Due to darkness, no one could foresee the tragedy that was unfolding in our close-knit community. At 7:00 a.m. my husband’s brother and wife begin making their way through the debris, only to realize that everything is destroyed and they are literally looking at 8-foot walls of mud, overturned cars, and debris everywhere.
They find a beloved neighbor dead in the debris and begin searching for his wife. She is alive but badly injured, their home had a twenty foot by a thirty-foot wide wall of mud and debris crash through it. Another neighbor is trapped in their home and carried out. They were in bed without any clothing and unable to climb out.
Many people are swept from their beds, houses literally wiped off the foundations, as the debris moved at speeds of thirty miles per hour or more through roads and creeks. From West Cold Springs Creek, six miles across the Los Padres Range to Toro Canyon, the face of the charred mountain let loose and buried everything for two and a half miles, all the way to the Pacific Ocean. The mudflow through our neighbors home was over twenty feet high by thirty feet wide.
The Danger of Too Much Disaster Stress
Nothing can prepare humans for unexpected devastation. Furthermore, humans can only process so much and then they shut down and tune out. This is exactly what happened in the days leading up to this storm.
The Thomas Fire was a 24/7 media event that resulted in people either losing their homes or, like us, staying glued to the computer and television trying to figure out if our home was still standing. After seven days of being evacuated and non-stop media, blaring doom and gloom, people were relieved to be home and the bad news behind them. Over 85% of the people that were told to mandatorily evacuate for possible flooding, did not heed the warning. The highest number of fatalities were along the creeks in the voluntary evacuation zone.
Many people felt the warnings were overkill, myself included. While I could see the threat, I could not conceive of the scenario that is before us today.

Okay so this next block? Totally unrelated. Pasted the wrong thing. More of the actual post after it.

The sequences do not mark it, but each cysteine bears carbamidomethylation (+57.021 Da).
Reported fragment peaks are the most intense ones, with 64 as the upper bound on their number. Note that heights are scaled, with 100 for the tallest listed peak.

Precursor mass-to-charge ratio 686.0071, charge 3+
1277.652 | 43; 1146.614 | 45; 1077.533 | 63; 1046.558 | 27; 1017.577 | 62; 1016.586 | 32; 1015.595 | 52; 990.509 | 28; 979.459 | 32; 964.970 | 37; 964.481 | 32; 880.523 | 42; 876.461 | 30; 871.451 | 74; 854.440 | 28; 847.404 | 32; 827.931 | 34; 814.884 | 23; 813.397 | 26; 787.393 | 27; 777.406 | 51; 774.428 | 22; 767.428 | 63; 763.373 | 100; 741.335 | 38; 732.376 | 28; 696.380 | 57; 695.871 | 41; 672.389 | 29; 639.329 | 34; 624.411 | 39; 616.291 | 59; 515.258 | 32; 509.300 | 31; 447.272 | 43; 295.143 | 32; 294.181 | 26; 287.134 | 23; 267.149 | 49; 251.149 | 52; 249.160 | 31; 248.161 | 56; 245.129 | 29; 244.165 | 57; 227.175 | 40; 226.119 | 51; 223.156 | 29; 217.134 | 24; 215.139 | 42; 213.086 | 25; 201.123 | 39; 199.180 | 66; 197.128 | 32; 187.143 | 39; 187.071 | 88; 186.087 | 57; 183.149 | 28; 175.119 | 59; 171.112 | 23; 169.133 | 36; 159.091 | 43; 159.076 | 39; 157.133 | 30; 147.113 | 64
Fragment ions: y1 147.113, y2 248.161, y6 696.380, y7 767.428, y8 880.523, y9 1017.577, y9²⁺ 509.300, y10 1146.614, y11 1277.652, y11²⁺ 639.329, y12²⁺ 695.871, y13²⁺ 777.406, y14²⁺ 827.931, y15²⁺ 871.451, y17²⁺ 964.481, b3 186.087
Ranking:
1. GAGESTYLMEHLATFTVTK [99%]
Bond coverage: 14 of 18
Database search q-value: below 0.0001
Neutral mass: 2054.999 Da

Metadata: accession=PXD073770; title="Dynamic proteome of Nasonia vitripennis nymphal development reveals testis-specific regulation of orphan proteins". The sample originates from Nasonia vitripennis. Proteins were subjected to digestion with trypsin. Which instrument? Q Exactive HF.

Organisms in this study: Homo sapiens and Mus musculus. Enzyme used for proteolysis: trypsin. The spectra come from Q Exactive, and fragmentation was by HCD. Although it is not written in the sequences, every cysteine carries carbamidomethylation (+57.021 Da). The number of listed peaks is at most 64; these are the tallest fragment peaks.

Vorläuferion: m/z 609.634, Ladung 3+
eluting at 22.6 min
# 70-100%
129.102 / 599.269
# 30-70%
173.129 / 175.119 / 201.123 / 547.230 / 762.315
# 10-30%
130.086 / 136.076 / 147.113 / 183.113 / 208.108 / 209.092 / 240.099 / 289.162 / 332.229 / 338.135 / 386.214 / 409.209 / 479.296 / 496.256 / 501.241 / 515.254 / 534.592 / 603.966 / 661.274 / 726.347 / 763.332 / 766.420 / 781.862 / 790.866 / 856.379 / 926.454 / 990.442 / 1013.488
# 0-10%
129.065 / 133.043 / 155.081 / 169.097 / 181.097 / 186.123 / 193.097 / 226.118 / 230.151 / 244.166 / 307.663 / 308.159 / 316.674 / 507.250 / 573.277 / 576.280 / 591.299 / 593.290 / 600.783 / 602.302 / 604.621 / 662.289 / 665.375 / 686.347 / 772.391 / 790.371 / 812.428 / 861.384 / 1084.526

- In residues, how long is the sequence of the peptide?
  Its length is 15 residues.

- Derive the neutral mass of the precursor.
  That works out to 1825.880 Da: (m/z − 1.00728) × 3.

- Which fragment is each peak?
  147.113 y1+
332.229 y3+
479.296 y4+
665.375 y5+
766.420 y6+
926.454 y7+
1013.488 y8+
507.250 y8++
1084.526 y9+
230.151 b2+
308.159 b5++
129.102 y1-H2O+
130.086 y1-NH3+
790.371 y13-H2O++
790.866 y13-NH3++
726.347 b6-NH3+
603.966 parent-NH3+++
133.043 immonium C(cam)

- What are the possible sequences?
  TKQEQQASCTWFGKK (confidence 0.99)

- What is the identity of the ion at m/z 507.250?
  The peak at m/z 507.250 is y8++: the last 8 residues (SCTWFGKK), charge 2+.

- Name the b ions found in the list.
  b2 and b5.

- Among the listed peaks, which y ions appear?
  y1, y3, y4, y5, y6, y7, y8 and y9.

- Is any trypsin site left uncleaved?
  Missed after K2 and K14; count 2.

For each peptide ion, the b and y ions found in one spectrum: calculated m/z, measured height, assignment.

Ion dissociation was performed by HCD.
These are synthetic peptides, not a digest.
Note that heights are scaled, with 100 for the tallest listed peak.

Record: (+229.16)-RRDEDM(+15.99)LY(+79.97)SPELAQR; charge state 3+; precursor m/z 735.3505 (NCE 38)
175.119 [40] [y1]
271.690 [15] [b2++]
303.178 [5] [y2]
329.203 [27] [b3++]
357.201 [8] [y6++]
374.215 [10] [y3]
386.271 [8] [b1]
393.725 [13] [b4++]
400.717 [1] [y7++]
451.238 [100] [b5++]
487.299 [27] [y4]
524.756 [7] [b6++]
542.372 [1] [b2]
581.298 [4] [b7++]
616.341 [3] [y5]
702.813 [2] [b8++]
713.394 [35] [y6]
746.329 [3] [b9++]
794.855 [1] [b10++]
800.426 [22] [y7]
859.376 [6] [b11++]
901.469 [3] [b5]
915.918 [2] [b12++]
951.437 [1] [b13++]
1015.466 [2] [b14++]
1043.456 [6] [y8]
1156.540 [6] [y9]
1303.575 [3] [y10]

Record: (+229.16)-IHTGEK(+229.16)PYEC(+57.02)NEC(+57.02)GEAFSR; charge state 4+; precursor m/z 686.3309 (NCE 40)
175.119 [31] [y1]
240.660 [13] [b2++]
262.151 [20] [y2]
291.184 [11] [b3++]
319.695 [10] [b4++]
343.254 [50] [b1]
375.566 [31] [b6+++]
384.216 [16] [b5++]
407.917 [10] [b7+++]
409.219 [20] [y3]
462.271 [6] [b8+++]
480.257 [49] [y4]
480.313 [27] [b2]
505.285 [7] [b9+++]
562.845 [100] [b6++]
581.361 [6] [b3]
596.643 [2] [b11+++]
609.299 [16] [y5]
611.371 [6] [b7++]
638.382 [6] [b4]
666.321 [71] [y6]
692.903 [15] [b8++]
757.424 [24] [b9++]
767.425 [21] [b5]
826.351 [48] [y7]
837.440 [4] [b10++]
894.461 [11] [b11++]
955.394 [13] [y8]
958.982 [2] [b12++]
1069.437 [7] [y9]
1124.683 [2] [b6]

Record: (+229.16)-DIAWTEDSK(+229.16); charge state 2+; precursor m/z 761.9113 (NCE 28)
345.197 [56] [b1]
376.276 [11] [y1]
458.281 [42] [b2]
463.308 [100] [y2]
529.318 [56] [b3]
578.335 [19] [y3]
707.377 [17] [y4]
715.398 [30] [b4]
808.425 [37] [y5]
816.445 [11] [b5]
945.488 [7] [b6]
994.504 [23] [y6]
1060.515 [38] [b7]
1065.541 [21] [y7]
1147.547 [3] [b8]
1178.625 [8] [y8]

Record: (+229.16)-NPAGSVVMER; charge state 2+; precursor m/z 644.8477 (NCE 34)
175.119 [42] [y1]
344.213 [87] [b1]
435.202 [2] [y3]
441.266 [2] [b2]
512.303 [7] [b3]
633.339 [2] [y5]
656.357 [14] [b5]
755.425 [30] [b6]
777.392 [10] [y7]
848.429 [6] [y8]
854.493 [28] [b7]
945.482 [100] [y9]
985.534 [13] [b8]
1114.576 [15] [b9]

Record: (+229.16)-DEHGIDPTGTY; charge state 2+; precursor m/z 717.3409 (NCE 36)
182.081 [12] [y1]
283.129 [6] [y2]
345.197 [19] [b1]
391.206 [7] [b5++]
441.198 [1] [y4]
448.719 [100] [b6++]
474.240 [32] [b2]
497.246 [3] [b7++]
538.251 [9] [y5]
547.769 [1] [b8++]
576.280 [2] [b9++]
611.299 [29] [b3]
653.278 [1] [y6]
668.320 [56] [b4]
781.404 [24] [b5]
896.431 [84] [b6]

Lessons from Being On the Ground
Lessons to learn from this, yes, be prepared. Many people had no utilities and were trapped by the mud. They had to shelter in place until the first responders could dig their way to them.
Two, keep your phones charged at all times. This was the only way the responders could know where you were. Over 600 calls to 911 were made by people stating they were trapped.
Three, taking a hike up the mountain, confirmed for me the danger we were in after the fire. Many people did not understand what was behind their homes on the hillsides. Know your neighborhood!
Four, be friends with your neighbors. Those that have lost everything need you.
Five, mud and debris are damn dangerous. We tried to hike around to get to our brother-in-law’s home and I became stuck in two feet of mud. My husband found a large branch and put it next to me. I had to methodically hand dig each foot out by hand. He had to just keep me from panicking and stay out of the mudflow, otherwise, he would be trapped, too. It is really hard to remain calm.
Stay with a buddy. You will get into trouble and it is not safe.
Prepping is also about “love thy neighbor.” We are now going in and helping everyone dig out. Many times on prepping websites I have read comments about abandoning people who are not prepared. Read the Bible. The level of destruction in an event is beyond human comprehension. Use all your resources and help others. You can build them back again if necessary.
Finally, if all the experts are telling you they are concerned and to get out, don’t be a hero. Right now, there are 19 dead people, ages 3 to 89. A community of 10,000 people has been destroyed. It could take years to bring this area back. Mother Nature is a cruel reminder of how insignificant we are and how we cannot control or foresee every situation, no matter how prepared.